Sowmya’s smart structuring lent a wholesome appeal to her concert


 Sowmya with Charumathi Raghuraman with Neyveli Narayanan and K.V. Gopalakrishnan
| Photo Credit: S. Thanthoni

A programme list is never a sufficient indication of the quality of a concert, especially if it is of a creative artiste like Sowmya. The artistry was evident in every aspect — alapana, niraval, swara nuances, apt laya tricks and flashes of sangathis. These differentiate an enlightened concert from a good one, and that was what Sowmya adopted for her concert at the Music Academy.

After the Saranga varnam, ‘Intha modi’, a bright ‘Vadera deivamu manasa’ (Tyagaraja, Pantuvarali, Adi) was peppered with a micro-sangathi stream for the charanam line, ‘Datru vinuthudai’ and engaging swara patterns at ‘Pradyota’ chosen for its awkward, and therefore, more challenging place in the tala. No place for placid swara singing in Sowmya’s dictionary. Charumathi Raghuraman on the violin got into the flavour of the concert early with her swara responses.

The elaboration of the Natabhairavi alapana was more technical than aesthetic but the descent was crafted with taste. Muthiah Bhagavatar’s ‘Nee padamula nammithi ni’ on goddess Kanthimathi is not often heard. Sowmya’s niraval at ‘Gopala sodari gowri’ reinforced the many shades of the raga, which has melakarta status, but suffers from platform neglect. Many swarakshara uses with ‘ri’ and ‘ni’ were a clever icing. The raga alapana by Charumathi was also beautiful with an easy style and optimised kalapramana.

Rich tapestry

Then followed two substantive kritis — ‘Ekambresa nayike’, Karnataka Suddhasaveri by Dikshitar and ‘Senthil andavan’, Karaharapriya by Papanasam Sivan, Rupakam. Perhaps Sowmya’s idea was to induce a rich tapestry feel, even in a shorter duration. Both the kritis were rendered with aplomb.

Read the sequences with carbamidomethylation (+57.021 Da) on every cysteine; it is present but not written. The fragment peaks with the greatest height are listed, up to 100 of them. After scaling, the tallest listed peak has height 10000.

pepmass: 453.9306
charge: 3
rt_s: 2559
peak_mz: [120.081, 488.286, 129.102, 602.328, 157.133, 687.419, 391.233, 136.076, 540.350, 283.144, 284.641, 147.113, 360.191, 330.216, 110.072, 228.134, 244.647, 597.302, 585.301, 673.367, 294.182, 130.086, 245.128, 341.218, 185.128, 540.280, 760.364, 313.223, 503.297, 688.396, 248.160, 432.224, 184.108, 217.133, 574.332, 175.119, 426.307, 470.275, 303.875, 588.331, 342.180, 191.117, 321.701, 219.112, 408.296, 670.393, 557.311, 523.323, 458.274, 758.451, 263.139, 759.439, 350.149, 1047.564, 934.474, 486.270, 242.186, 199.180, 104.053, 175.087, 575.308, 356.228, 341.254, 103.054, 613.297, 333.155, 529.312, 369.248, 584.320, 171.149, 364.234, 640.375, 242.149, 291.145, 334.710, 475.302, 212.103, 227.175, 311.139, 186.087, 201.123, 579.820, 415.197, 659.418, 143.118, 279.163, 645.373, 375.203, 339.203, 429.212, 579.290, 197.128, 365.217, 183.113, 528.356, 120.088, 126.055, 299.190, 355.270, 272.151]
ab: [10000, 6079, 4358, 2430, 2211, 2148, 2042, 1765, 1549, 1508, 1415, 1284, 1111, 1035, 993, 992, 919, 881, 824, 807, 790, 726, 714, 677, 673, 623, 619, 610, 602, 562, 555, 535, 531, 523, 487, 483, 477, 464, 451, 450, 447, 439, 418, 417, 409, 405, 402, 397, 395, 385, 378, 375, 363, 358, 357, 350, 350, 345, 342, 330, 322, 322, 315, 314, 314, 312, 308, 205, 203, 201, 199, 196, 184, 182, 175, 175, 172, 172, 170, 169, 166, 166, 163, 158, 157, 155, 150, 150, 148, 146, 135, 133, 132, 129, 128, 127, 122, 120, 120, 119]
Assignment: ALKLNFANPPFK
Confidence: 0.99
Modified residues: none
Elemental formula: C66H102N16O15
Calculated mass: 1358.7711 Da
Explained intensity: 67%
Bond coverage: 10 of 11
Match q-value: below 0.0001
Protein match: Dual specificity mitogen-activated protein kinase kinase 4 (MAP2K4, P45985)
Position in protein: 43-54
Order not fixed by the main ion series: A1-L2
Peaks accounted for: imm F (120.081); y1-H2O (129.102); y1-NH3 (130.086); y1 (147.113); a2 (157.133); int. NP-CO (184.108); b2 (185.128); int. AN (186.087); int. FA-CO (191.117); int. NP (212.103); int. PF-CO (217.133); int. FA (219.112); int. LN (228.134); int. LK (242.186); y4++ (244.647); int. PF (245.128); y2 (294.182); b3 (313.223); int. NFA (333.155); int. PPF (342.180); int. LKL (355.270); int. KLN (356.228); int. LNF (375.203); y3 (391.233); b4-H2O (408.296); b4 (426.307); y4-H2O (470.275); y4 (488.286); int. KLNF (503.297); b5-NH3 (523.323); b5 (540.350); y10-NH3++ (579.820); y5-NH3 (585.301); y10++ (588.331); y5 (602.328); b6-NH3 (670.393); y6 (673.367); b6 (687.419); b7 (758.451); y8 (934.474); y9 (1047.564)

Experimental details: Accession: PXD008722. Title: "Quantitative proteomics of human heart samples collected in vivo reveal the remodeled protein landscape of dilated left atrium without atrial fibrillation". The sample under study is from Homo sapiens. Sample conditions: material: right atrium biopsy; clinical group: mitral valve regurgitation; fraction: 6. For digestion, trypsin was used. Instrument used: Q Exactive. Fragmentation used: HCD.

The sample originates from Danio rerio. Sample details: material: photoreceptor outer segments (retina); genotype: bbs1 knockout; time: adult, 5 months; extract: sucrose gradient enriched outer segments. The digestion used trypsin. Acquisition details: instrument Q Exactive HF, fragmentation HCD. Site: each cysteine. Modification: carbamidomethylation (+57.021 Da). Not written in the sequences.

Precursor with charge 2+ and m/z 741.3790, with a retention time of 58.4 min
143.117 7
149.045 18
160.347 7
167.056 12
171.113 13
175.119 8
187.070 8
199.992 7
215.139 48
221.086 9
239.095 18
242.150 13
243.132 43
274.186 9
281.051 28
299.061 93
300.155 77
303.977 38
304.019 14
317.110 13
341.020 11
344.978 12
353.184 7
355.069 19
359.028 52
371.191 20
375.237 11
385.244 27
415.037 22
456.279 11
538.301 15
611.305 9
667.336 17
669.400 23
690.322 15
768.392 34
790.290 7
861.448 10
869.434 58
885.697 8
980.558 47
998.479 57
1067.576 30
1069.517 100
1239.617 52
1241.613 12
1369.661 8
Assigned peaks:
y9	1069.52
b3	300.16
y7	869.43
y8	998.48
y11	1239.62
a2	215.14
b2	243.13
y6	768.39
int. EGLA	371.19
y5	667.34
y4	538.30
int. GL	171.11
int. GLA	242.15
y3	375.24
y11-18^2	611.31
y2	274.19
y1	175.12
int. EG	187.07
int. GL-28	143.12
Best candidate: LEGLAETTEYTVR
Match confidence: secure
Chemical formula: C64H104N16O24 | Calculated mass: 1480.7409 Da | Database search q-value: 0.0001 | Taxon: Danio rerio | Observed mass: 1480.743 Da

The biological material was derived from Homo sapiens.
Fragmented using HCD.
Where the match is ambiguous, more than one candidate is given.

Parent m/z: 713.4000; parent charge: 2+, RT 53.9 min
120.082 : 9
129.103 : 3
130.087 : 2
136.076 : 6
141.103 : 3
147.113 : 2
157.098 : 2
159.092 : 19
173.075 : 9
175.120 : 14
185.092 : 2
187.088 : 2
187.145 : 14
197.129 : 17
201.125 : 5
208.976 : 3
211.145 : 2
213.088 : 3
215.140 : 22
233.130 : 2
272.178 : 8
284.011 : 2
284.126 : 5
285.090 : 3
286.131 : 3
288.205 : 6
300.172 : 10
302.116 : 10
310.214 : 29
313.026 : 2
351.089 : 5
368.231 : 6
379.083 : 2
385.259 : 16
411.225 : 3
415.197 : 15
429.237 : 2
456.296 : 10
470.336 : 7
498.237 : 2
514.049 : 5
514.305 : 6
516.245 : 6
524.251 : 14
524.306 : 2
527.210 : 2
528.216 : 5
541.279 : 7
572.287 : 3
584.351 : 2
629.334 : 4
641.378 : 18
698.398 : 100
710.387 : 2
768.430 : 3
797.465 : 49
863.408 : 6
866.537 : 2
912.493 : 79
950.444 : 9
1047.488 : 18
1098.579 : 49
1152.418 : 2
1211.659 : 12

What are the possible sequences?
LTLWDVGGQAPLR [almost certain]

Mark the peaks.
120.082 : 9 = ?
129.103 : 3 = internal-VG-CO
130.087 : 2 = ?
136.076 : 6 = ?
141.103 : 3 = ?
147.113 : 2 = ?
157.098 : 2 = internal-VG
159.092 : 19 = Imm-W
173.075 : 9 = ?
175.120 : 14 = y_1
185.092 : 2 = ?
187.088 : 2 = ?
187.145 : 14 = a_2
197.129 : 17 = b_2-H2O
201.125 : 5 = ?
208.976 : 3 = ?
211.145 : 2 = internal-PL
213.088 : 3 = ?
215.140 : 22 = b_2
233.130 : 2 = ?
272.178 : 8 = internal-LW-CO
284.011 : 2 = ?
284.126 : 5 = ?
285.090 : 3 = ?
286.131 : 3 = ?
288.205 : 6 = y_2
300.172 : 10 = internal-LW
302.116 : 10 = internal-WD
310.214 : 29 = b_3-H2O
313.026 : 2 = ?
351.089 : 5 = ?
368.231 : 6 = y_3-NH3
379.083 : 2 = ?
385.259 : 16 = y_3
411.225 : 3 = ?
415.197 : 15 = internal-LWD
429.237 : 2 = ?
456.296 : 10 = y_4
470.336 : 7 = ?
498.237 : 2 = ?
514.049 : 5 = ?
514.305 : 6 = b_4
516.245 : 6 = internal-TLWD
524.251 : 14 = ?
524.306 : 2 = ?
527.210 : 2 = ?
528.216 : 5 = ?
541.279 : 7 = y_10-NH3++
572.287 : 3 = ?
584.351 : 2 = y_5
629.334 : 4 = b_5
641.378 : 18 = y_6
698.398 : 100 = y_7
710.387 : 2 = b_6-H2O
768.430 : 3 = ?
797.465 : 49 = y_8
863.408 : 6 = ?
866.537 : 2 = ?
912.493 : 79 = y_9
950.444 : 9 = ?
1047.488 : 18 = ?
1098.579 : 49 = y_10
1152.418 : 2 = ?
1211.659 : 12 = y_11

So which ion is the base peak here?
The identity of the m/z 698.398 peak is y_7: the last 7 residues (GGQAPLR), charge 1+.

Kannada raga alapana had many tinges of elegance, chiefly around the swaras ‘ga ma da’ and some just around ‘da’. With the right emphasis and context, such uses are embellishing. Sowmya’s absolute clarity in brief rapid akaras is worth a closer look by youngsters. Charumathi’s four-minute alapana enveloped a full sweep of all things nice about Kannada. ‘Bhajare bhaja manasa’ by Tyagaraja (Mishra Chapu) fitted the mood perfectly. Swaras at ‘Bhusama shantham’ had further evidence of thoughtful approach to singing, responded very competently by both Charumathi and Neyveli Narayanan (mridangam). Of late, swara segments have become mechanical and loud and the contrast was welcome. The percussionists get a raw deal in a short concert, having to curtail a gradual build-up to their tani avartanam, but veterans Narayanan (mridangam) and K.V. Gopalakrishnan (kanjira) used all their skills to make it count, including in the multi-nadais.

The emotive ‘Madhava maya manava roopa’ in Hamsanandi constituted the short tukkada phase. It is perhaps a good concept to fill a short concert of this nature with regular kritis in the middle, as Sowmya did, (than the customary volley of tukkadas at the end), to give the fullness of a concert. Charumathi Raghuraman’s understated presence was more than counterweighed by the display of her immense talent across a spectrum of manodharma situations. She also has the gift of ‘trade-off judgment’ between the length of playing and creating aesthetic impact.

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